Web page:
The Energy Bill Relief Scheme

We would like to take this opportunity to reassure our prospective and existing customers and clarify the following on the Energy Bill Relief Scheme (EBRS):

  • The Energy Bill Relief Scheme (EBRS) applies to fixed contracts agreed on or after 1st December 2021 as well as to deemed, variable and flexible tariffs and contracts. It will apply to energy usage from 1st October 2022 to 31st March 2023, running for an initial six-month period for all non domestic energy users..
  • All energy suppliers will apply the same discount. This discount will automatically appear on your statements. Customers do not need to apply for the scheme or contact us.
  • The BEIS department recommends all customers continue to enter into fixed price agreements as normal to shield businesses from future wholesale price increases. This way we can ensure all our customers are protected from the volatility in the current wholesale market.
  • For customers who qualify for the Energy Bill Relief Scheme we kindly ask all qualifying customers to provide us with monthly gas and / or electricity meter reads until end of the scheme. This should be done ideally on the first day of the month or no later than the 10th.This will be a great help to get your bills as accurate as possible and ensure we apply the right discount throughout the scheme period.

For the latest information on the Energy Bill Scheme please visit www.gov.uk/guidance click here



Main Form

20 years of experience
15 years of experience
15 years of experience

24 Feb

Is A Fixed Rate Tariff Best For Business Energy?

Understanding the energy market and the details of the deals and prices available to you is important in ensuring you are not paying more than you should be for your business energy. In a financial climate like the one we are currently living through, businesses will be even more cautious to sign up to deals they are unaware of and as they should.  If you are looking to set up a new business energy contract, you may be thinking “what’s best?”. In this blog we are hoping to clear the confusion slightly, delving into the topic of fixed rate tariffs for business energy. Reviewing whether these are best for businesses.    What are fixed rate business energy tariffs? Ensuring we are not assuming you already know the definition, we will start by simply explaining what a fixed tariff is.  Fixed rate tariffs are a good option for businesses hoping to lock in a price for their business energy for the next year or two. Usually lasting between 12-24 months, a fixed rate tariff offers a way to pay energy bills that are not influenced by fluctuations within the wholesale energy market. However, as with any tariff you sign onto, the more you use, the more you will pay. The price you are agreeing to pay in the beginning, that stays locked, is the price you pay per unit.   How a fixed rate tariff benefits a business  Unlike those receiving a salary from their employer, your business relies on the success of its sales each month to bring in revenue. Having the revenue to cover costs such as energy bills is absolutely vital to the survival of your business. Therefore, many tend to consider a fixed rate tariff as the most suitable type of energy contract for business energy customers, since the price per unit is locked in and is much more manageable than variable-rate deals.  Some of the benefits of a fixed rate contract for businesses include:  – They are typically cheaper than a variable rate  – Enable the customer to be protected from the fluctuations of a volatile energy market – Allows businesses to control their monthly spend by simply managing their energy usage It is important to note that when you are looking for a fixed-rate tariff, how ‘cheap’ this will be will ultimately depend on the market at the time. Suppliers will determine their fixed prices based on the conditions of the market, so it is also important to bear this in mind when shopping around.    D-ENERGi fixed price business electricity  AT D-ENERGi we are continuously working to provide our business energy customers with the very best prices for business electricity. Our tailored solutions are designed to suit your business needs. With our offer of fixed price electricity guarantees you know exactly how much you will be paying each month, with no surprises. To get your free business electricity quote today and to find out more about our fixed tariffs, simply get in touch with our friendly customer service team.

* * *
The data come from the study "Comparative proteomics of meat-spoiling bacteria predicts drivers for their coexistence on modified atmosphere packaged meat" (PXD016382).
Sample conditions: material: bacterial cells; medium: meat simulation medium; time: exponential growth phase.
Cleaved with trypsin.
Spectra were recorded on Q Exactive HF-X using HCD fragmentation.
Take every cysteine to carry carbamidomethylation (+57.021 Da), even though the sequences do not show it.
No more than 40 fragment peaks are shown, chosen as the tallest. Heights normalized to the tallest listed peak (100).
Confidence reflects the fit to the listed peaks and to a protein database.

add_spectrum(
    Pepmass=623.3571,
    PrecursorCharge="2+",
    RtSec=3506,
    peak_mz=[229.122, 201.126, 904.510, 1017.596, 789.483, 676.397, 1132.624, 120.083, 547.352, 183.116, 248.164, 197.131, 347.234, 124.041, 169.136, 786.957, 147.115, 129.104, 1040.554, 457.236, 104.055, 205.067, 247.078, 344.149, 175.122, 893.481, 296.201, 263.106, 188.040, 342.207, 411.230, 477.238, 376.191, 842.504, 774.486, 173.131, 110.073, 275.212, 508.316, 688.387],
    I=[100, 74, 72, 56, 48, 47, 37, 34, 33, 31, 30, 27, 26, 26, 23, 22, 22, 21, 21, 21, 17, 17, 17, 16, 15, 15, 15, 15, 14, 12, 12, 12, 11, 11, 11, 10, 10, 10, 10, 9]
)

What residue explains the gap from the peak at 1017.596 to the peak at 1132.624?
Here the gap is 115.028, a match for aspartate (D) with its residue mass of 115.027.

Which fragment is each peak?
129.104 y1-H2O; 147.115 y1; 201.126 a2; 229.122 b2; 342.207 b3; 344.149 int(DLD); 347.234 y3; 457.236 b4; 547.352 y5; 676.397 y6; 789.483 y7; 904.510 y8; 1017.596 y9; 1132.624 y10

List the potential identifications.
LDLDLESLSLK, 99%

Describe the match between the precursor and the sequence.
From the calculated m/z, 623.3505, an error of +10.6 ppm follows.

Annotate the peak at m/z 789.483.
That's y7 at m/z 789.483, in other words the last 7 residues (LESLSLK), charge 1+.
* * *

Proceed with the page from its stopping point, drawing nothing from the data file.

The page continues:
Read Article
21 Feb

Business Energy Audits: What Are They?